June 25, 2024

Senegalese President Macky Sall announces decision not to pursue controversial third term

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Senegal’s President Macky Sall, known for his soft-spoken demeanor, surprised the nation on Monday with his announcement that he would not seek a controversial third term in office. Despite his calm demeanor, observers suggest that Sall possesses an underlying stubbornness and hidden fire.

Cheikh Yerim Seck, author of a book on life in Senegal under Sall, described the president as “genuinely shy but misleadingly gentle.” The 61-year-old leader has put an end to months of speculation regarding his intentions to remain in power in this West African nation, which is considered a bastion of democracy in a troubled region.


Coinciding with his announcement, Sall’s bitter rival, Ousmane Sonko, called for mass protests against what he described as a corrupt and would-be dictatorial president. Sonko’s opposition to Sall has fueled political tensions in the country.

With his tall and broad-shouldered stature, Sall is known by the nickname “Niangal” in the Wolof language, which translates to “Mr. Stony Face.” The moniker is fitting for a man whose initial passion lay in geology.

Born into a modest family, Sall was one of five children. His father worked as a caretaker, while his mother sold peanuts. After studying geological engineering and briefly exploring Maoism, he rose through the ranks of the national oil company Petrosen.

It was during this time that Sall caught the attention of the then-president, Abdoulaye Wade, who appointed him as the minister of mining and energy in 2001. He subsequently served as interior minister and prime minister before being rewarded with the position of National Assembly speaker for his work on Wade’s 2007 re-election campaign.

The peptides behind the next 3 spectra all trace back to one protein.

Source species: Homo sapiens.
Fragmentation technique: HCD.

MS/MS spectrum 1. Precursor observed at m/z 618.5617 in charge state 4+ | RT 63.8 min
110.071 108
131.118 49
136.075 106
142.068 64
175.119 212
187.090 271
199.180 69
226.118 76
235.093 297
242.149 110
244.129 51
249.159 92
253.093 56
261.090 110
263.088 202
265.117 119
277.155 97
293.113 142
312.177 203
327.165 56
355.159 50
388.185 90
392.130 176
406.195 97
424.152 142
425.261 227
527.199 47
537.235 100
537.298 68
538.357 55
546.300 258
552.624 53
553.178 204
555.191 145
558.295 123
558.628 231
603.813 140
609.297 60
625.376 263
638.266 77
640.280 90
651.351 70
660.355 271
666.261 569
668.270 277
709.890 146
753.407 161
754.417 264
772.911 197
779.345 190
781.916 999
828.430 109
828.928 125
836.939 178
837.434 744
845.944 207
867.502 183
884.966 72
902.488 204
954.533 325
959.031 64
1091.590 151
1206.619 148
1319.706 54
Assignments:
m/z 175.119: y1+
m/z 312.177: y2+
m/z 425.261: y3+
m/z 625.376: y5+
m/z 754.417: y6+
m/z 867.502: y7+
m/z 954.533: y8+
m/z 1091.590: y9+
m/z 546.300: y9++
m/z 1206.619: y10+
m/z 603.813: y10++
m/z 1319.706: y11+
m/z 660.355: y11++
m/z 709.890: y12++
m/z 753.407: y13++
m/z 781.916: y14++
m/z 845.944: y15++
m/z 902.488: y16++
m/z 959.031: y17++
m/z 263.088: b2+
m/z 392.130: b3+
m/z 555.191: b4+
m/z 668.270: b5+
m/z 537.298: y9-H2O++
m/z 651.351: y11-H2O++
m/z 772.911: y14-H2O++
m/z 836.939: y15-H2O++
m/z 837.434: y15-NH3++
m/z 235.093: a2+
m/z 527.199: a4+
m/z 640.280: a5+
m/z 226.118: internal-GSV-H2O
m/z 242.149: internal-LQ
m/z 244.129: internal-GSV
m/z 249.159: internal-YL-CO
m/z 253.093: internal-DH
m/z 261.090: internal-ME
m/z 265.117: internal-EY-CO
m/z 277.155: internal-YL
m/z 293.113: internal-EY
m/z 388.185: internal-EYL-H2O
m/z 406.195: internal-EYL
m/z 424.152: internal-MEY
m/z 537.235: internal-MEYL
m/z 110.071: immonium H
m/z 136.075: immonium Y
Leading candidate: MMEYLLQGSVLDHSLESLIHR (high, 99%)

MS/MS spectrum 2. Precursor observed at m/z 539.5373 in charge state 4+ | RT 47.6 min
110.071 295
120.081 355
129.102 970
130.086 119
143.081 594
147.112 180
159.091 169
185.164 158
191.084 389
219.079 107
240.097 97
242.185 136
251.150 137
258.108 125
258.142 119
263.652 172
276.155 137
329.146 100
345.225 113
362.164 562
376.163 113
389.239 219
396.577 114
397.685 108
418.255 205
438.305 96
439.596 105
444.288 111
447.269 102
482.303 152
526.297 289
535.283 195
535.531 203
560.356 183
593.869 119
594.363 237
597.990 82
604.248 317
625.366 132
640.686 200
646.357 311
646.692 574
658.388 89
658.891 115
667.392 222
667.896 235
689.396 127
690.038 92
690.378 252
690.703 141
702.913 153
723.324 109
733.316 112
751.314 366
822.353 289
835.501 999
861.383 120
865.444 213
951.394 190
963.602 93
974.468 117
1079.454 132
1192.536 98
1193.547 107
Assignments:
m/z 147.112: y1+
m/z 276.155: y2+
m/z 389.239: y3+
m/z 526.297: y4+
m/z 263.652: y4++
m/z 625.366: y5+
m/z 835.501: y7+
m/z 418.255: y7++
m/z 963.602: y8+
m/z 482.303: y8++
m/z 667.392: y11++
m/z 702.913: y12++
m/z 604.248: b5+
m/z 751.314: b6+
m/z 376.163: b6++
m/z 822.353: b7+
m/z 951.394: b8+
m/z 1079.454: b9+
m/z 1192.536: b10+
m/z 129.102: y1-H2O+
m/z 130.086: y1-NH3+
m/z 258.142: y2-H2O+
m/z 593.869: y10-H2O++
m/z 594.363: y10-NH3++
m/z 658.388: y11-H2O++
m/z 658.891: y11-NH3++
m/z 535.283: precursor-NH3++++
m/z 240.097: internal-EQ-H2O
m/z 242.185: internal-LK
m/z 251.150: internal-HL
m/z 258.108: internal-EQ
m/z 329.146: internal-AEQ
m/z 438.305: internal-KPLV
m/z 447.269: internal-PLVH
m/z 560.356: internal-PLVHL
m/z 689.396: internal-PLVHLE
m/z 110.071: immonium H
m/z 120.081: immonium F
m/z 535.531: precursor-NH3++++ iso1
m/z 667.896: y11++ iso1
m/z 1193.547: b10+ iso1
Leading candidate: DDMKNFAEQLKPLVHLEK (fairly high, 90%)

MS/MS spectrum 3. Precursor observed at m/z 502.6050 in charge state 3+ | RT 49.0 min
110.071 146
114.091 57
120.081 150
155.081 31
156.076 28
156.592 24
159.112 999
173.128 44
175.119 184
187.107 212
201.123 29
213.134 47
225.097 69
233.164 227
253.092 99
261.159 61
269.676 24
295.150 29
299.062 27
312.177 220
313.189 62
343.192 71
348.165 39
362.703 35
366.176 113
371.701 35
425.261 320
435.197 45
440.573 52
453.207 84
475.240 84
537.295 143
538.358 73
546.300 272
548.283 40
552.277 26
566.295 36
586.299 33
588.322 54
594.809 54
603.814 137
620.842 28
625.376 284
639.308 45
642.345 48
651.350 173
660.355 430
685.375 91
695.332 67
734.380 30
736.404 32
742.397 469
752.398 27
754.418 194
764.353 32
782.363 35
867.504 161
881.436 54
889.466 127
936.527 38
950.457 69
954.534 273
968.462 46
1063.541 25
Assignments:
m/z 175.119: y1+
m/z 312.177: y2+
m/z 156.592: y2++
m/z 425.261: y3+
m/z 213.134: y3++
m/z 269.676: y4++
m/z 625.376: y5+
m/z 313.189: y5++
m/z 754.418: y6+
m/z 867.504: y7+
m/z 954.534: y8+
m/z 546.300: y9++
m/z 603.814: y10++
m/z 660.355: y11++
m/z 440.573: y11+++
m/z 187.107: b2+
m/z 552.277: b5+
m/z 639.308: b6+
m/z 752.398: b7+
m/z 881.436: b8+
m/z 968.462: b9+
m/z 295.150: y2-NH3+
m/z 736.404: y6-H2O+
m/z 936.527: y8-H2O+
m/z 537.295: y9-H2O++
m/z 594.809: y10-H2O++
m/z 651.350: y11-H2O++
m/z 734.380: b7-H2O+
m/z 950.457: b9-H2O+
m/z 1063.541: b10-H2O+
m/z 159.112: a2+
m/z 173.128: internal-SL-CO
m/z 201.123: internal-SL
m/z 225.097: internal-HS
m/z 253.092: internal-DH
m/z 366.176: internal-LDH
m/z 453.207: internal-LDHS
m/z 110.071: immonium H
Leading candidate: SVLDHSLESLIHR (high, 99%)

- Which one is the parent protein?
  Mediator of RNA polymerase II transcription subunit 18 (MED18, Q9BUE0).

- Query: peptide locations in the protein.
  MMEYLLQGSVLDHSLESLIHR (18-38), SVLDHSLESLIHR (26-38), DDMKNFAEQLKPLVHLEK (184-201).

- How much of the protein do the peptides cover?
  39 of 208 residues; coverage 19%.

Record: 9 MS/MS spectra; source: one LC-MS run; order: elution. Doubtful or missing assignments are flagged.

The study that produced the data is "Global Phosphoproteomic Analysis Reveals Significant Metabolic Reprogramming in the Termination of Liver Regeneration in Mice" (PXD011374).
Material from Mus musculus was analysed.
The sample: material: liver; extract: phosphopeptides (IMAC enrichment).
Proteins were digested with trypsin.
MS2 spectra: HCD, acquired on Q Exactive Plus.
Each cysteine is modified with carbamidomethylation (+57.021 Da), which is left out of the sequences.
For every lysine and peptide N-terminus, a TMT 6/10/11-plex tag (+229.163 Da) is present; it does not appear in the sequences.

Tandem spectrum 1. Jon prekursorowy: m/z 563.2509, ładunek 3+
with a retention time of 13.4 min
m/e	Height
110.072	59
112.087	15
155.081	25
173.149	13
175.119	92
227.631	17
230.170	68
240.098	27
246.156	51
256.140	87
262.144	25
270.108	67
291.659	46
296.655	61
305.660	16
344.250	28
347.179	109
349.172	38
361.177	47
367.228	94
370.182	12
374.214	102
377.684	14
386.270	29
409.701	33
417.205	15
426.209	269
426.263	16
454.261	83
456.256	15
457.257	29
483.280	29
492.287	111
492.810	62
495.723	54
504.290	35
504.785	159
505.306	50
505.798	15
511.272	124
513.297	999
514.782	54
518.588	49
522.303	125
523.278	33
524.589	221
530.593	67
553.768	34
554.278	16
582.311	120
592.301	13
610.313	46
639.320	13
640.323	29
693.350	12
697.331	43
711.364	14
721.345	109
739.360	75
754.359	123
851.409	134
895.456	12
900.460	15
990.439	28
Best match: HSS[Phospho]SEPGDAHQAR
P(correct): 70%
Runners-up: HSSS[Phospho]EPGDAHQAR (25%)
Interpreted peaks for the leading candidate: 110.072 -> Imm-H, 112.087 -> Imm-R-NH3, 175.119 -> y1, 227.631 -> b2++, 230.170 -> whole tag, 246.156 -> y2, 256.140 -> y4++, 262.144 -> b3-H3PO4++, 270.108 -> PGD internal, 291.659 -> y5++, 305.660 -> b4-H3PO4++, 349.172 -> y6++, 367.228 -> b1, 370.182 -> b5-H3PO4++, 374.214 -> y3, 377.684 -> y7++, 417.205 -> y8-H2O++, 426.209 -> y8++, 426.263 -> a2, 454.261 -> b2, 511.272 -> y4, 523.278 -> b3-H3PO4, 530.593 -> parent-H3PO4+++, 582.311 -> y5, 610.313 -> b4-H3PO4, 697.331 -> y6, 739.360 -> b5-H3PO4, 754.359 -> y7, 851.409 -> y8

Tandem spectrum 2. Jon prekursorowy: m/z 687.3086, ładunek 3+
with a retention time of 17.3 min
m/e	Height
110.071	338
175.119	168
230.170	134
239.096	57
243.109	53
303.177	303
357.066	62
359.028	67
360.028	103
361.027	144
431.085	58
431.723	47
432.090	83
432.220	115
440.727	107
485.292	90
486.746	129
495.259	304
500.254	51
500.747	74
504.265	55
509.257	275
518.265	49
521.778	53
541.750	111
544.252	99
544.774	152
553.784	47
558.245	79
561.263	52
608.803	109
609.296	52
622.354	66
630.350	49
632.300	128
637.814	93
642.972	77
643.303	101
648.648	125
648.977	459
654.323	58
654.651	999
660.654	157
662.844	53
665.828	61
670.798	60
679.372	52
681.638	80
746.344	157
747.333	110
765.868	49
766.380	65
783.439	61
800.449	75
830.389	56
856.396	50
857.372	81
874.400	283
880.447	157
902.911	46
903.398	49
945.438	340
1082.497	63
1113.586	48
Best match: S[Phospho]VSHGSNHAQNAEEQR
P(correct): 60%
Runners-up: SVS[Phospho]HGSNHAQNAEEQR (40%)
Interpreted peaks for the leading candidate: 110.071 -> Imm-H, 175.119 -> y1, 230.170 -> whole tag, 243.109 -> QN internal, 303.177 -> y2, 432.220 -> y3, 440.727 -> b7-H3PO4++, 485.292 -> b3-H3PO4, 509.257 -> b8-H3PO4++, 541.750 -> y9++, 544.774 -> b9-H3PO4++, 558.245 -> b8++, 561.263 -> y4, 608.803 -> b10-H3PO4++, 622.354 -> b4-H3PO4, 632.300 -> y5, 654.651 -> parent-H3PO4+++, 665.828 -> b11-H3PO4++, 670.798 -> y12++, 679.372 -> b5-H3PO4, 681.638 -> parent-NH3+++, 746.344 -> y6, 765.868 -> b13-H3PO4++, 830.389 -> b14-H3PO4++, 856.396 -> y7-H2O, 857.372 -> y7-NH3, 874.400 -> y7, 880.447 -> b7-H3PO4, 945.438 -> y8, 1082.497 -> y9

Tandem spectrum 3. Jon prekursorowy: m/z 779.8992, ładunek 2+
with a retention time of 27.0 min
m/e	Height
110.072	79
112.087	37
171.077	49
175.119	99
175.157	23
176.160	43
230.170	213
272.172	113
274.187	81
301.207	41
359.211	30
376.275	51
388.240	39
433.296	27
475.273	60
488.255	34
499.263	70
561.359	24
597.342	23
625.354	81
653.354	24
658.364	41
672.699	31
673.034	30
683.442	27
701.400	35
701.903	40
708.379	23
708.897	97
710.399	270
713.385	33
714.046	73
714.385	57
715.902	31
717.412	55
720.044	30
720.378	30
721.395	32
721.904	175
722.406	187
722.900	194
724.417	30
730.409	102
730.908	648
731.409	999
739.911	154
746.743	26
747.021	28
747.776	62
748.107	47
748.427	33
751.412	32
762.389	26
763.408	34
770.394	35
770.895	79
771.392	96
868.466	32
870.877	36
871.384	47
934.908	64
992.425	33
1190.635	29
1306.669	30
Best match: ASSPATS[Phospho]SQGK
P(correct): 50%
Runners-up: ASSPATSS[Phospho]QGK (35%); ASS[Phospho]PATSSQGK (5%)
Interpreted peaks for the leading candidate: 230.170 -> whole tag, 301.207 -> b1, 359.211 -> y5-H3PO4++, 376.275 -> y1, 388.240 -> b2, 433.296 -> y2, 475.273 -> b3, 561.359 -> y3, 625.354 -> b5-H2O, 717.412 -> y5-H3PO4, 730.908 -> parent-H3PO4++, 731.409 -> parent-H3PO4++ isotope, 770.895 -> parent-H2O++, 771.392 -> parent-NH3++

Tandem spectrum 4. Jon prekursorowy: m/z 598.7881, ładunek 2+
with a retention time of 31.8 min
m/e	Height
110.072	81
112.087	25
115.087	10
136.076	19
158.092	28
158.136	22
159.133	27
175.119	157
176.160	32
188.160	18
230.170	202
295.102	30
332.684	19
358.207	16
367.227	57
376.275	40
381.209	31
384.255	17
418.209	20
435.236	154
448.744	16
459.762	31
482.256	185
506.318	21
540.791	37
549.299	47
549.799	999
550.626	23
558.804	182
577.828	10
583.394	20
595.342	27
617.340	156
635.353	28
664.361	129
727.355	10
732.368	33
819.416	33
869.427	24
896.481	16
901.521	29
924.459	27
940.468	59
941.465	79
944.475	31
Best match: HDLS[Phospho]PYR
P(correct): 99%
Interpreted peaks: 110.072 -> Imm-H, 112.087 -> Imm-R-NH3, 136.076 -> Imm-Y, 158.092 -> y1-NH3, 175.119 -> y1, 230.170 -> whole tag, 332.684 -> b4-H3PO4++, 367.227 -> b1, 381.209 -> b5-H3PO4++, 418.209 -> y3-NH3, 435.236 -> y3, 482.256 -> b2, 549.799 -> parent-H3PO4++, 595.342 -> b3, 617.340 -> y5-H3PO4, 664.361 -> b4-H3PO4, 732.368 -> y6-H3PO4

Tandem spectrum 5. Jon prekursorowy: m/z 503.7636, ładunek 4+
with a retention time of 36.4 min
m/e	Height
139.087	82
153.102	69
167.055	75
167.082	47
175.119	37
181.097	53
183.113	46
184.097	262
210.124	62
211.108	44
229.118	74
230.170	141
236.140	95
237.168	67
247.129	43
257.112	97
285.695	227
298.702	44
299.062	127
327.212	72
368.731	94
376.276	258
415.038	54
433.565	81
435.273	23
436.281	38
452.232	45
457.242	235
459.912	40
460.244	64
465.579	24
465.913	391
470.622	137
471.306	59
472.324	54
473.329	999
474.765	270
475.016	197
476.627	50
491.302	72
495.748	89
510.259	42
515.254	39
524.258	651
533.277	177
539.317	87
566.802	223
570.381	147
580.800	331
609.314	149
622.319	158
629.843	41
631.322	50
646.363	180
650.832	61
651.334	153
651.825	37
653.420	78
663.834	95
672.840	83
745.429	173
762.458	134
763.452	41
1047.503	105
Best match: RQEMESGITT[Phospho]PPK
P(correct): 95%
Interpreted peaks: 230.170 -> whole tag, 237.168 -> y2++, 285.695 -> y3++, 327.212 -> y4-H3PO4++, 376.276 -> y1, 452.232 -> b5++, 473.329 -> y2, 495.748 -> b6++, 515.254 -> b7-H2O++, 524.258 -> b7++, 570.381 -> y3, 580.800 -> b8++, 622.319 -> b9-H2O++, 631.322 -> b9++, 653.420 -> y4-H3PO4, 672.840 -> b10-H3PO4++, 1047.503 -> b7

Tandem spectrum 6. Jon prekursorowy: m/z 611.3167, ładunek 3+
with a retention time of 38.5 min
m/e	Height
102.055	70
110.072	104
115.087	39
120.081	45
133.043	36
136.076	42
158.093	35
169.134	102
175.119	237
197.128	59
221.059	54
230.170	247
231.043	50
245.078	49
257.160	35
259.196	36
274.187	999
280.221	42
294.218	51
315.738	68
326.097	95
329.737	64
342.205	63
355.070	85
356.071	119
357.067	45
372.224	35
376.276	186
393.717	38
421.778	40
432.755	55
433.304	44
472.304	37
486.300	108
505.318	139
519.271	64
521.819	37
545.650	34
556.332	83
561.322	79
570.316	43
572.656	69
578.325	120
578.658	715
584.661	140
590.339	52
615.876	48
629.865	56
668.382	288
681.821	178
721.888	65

However, Sall’s rapid rise came to a sudden halt when he clashed with Wade over ordering the testimony of Wade’s son in parliament regarding suspected fraud. Pro-Wade members of parliament forced Sall out as speaker, leading him to resign from all his elected positions and leave Wade’s Senegalese Democratic Party (PDS). He formed his own political group, the Alliance for the Republic-Yakaar (APR).

In 2012, Sall achieved a decisive victory over his former mentor in bitterly contested elections. He rallied the opposition by accusing Wade of violating the constitution through his pursuit of a third term. Ironically, Wade argued that a constitutional revision during his presidency had reset the two-term limit.

Sall’s economic record has been a focal point of his presidency, earning grudging recognition even from his staunchest critics. He highlights achievements such as increased agricultural production, a significant infrastructure program encompassing a new airport and town near Dakar, a regional express train, highways, and improved health insurance coverage. Sall’s vision is to elevate Senegal from a developing to an “emerging” economy by 2035.

The president has also played a key role in bringing stability to the separatist-troubled southern region of Casamance and was instrumental in the removal of dictator Yahya Jammeh in neighboring Gambia in 2017. Sall is fluent in French and English, in addition to three other languages spoken in Senegal.

Married to Marieme Faye Sall, whom he met in high school, the couple has two sons and a daughter.

Critics of Sall accuse him of adopting an iron-fisted approach, which they argue has destabilized a country that was previously renowned for its democracy and stability. Notable Senegalese intellectuals, Mohamed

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